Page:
Per Item 12 of the Franchise Disclosure Document, Franchisors are required to state whether they offer exclusive franchise territories. An exclusive territory, as defined by the Federal Trade Commission (FTC) franchise rule, means that the franchisor “promises not to establish either a company-owned or franchised outlet selling the same or similar goods or services under the same or similar trademarks or service marks within the geographic area or territory granted to a franchisee.”
The FTC has previously come out to say that franchisors may make a claim of exclusivity even if they:
• take catalog orders for products or service from customers within the territory, or
• contract with another company to complete internet sales within the territory, or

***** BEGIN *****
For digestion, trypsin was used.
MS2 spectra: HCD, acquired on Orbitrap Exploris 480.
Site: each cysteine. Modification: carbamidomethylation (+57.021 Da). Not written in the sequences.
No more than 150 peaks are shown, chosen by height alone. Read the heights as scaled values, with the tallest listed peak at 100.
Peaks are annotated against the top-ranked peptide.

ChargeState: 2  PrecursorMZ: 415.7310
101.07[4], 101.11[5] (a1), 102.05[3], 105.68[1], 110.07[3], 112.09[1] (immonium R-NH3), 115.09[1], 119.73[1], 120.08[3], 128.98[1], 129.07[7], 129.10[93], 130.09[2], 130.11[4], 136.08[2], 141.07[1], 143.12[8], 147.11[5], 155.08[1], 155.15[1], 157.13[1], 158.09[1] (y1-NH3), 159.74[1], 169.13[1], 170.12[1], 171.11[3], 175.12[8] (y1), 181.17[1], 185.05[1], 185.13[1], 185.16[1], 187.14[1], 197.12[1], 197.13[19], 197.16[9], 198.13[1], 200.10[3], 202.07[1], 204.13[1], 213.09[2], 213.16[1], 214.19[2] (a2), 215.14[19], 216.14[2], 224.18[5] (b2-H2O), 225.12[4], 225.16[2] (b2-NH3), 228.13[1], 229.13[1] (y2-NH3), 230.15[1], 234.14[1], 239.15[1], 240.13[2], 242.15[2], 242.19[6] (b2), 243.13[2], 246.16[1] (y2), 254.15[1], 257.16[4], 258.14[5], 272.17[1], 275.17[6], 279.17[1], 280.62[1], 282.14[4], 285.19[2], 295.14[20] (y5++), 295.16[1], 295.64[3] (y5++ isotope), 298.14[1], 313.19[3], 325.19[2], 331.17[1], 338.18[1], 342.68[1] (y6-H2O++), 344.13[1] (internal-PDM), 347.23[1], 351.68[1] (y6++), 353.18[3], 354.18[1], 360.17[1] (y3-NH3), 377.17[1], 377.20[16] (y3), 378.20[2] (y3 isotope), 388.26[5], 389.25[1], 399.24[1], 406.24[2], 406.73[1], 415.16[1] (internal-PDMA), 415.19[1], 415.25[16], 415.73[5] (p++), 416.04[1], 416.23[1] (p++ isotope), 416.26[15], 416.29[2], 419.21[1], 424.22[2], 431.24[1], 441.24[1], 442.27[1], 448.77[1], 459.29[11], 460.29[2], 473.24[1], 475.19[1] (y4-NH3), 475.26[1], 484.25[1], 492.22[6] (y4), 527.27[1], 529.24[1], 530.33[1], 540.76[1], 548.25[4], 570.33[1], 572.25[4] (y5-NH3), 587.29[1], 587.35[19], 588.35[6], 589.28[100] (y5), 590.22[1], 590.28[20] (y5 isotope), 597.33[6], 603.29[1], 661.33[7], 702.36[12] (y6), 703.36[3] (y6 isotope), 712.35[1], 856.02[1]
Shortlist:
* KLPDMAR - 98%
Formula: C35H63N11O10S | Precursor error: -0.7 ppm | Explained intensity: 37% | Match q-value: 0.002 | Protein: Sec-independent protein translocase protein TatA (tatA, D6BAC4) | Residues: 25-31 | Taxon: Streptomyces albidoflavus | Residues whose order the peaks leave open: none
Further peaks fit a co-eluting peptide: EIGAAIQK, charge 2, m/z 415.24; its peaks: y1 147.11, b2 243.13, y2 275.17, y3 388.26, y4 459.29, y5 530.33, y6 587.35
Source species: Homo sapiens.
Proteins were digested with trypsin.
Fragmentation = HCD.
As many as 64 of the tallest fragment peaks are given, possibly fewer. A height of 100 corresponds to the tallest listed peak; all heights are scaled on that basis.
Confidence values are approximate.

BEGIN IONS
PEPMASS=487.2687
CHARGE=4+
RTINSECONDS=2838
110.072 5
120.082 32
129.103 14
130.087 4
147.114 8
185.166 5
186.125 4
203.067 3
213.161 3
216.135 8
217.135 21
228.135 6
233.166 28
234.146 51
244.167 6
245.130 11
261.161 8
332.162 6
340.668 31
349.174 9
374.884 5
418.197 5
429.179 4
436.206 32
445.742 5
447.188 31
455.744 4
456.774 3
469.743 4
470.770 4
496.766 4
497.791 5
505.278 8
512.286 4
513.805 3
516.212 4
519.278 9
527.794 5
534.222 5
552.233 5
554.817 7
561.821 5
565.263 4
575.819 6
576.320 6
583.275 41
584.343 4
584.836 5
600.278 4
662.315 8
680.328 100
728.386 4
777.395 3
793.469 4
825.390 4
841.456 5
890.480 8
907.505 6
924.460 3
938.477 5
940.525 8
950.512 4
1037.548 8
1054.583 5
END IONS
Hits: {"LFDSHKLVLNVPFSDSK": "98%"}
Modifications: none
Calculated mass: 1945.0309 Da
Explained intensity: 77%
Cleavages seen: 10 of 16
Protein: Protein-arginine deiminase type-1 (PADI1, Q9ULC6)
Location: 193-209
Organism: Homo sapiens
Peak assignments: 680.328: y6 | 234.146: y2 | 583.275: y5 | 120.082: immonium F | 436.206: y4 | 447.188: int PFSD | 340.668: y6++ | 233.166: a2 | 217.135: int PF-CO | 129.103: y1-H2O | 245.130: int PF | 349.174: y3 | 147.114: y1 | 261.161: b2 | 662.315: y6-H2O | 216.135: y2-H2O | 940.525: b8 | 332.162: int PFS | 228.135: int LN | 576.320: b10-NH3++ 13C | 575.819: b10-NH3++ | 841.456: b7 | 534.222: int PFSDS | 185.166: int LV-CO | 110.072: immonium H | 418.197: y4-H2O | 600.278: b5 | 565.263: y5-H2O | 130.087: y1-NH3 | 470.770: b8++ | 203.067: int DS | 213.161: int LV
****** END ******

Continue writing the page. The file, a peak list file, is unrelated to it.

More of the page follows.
• telemarket to customers within the territory.
The FTC finds these activities to be “other channels of distribution.” Other channels of distribution, in the FTC rule, are not considered an infringement of a franchisee’s territory exclusivity rights. However, the FTC is coming out to say that not everything can be declared other channel of distributions. There must be a line were other channels of the distribution end and exclusivity begins.
That line is being drawn by a physical location. If the franchise reserves the right to open a physical location within the territory or if the franchisor allows another entity to open a location within the territory, the franchisor cannot claim exclusivity. This issue has come to the forefront with the introduction of “non-traditional venues.” Non-traditional venue includes such venues as open air malls, airports, amusement parks, and toll roads.
So say for example a franchisor offers a franchise for the Cincinnati territory, but reserves the right to open a location within the Cincinnati airport or at Kings Island. The franchisor (per the new FTC statement) cannot say the Cincinnati territory is exclusive.